A Beautiful Mind Boggles
“Creation” achieves the impressive feat of reducing Charles Darwin and his work to fodder for stiff-lipped, cumbersome dramatics. It’s amazing that a story of the man behind the most revolutionary idea in human history could feel so flat and uninspired. But director Jon Amiel achieves the seemingly impossible by hewing to a stock chamber-piece approach that contradicts the wholly modern, innovative way his subject lived his life.
Paul Bettany plays the naturalist, in a performance rife with tangible, subdued vulnerability. John Collee’s screenplay, adapted from the book “Annie’s Box” by Darwin’s great-great-grandson Randal Keynes, zeroes in on a tumultuous period in his ancestor’s life. Annie (Martha West), their beloved eldest daughter, has recently died. The aftereffects are brutal: Charles is driven apart from his deeply religious wife Emma (Jennifer Connelly), their relationship hampered by the pain of Annie’s death and the magnitude of Charles’s heretical evolutionary notions.
The film humanizes the icon, transforming him from the bearded figure these days restricted to being tossed around as a buzzword in divisive political debates to someone far more relatable. With a detached, pained expression implanted on his face, Mr. Bettany offers a Darwin who’s never quite completely there, a man swallowed by his internal torment. The actor puts his ghostly appearance to effective use, dramatizing writer’s block and its myriad troubling causes with an immediacy lost on the rest of the picture.
The rest of the movie is too stately and sad, bathed in stale, tasteful drama. There’s an overarching emptiness at its core that sells the subject short. Mr. Amiel turns a fascinating, relevant figure into the stock, depressed head of a family disintegrating in conventional ways. The spare cinematography, unfolding in drawing rooms, parlors and on the grounds of the Darwin estate, takes a stock tableaux approach, while the depictions of the protagonist’s theories in action (a bird dies, decays and is consumed by maggots) suffer from their distracting, cheap aesthetics.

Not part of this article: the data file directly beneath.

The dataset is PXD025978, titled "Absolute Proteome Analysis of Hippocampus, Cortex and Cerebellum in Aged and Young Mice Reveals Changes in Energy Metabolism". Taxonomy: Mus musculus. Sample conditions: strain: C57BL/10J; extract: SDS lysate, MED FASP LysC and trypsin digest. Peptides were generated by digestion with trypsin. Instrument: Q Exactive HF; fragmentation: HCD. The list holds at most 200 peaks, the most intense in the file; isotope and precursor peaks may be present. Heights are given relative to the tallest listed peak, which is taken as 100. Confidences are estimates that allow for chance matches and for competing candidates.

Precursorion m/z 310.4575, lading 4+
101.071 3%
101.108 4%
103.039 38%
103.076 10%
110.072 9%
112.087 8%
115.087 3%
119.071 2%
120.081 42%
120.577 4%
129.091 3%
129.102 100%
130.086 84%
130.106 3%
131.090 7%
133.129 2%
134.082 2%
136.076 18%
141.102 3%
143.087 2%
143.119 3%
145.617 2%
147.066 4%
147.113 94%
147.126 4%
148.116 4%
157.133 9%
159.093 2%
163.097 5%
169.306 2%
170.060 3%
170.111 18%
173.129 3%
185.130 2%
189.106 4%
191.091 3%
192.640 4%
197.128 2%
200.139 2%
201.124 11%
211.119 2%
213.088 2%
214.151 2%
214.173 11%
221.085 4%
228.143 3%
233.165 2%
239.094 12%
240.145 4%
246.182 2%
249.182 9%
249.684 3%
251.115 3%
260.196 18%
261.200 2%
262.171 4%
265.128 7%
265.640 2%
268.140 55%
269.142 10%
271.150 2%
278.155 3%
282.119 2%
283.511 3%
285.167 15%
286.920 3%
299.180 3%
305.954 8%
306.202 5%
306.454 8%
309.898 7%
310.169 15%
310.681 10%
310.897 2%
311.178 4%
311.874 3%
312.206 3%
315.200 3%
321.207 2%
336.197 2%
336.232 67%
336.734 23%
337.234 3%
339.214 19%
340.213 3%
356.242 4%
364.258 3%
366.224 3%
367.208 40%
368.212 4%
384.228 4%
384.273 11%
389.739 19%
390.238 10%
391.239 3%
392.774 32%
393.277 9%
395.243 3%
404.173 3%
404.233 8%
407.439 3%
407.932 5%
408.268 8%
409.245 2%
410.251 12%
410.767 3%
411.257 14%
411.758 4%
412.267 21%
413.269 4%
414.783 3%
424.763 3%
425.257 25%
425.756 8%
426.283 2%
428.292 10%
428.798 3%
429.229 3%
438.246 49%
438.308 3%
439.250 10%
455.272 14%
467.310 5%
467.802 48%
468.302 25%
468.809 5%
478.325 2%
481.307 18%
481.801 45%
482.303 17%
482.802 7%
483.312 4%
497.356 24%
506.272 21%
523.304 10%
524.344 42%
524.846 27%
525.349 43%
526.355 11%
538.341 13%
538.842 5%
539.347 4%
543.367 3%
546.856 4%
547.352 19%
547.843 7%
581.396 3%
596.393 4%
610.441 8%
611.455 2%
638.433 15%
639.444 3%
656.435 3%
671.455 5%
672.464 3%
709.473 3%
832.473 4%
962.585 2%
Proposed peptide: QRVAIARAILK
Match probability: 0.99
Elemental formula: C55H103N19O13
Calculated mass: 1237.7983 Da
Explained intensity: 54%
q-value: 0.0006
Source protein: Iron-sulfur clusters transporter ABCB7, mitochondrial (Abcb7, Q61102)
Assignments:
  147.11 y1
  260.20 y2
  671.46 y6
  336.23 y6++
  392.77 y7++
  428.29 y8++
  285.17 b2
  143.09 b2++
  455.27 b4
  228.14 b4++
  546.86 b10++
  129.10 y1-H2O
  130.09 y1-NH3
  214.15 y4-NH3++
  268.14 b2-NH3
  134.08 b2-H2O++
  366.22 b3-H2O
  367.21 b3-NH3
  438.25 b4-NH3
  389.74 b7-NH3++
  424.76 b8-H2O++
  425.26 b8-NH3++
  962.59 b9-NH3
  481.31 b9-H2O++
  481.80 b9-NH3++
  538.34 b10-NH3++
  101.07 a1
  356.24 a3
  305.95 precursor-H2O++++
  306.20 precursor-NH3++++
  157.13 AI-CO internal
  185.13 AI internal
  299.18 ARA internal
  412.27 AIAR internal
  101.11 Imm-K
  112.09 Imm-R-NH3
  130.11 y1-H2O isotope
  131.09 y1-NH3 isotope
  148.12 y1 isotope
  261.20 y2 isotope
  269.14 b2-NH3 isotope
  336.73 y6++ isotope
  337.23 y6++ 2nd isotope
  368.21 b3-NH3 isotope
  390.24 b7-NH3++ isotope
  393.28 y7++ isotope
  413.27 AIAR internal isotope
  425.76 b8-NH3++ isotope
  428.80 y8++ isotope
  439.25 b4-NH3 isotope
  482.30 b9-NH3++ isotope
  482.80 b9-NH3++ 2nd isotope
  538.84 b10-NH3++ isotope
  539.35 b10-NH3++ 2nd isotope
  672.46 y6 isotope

“Creation” needs livening up, some hint of the excitement and wonder that surely accompanied much of Darwin’s life. At minimum, a picture about a man who changed the world should feel like its own fresh entity, demonstrating some sort of innovative sensibility. Too often, Mr. Amiel’s work feels like a stock, pandering subpar BBC biography with most of the interesting parts siphoned out.
Opens on Jan. 22 in New York and Los Angeles.
Directed by Jon Amiel; written by John Collee, based on a screen story by Mr. Amiel and Mr. Collee, based on the book “Annie’s Box” by Randal Keynes; director of photography, Jess Hall; edited by Melanie Oliver; music by Christopher Young; production designer, Laurence Dorman; produced by Jeremy Thomas; released by Newmarket Films. Running time: 1 hour 48 minutes. This film is rated PG-13.
WITH: Paul Bettany (Charles Darwin), Jennifer Connelly (Emma Darwin), Jeremy Northam (Reverend Innes), Toby Jones (Thomas Huxley), Benedict Cumberbatch (Joseph Hooker), Jim Carter (Parslow), Bill Paterson (Dr. Gully) and Martha West (Annie Darwin).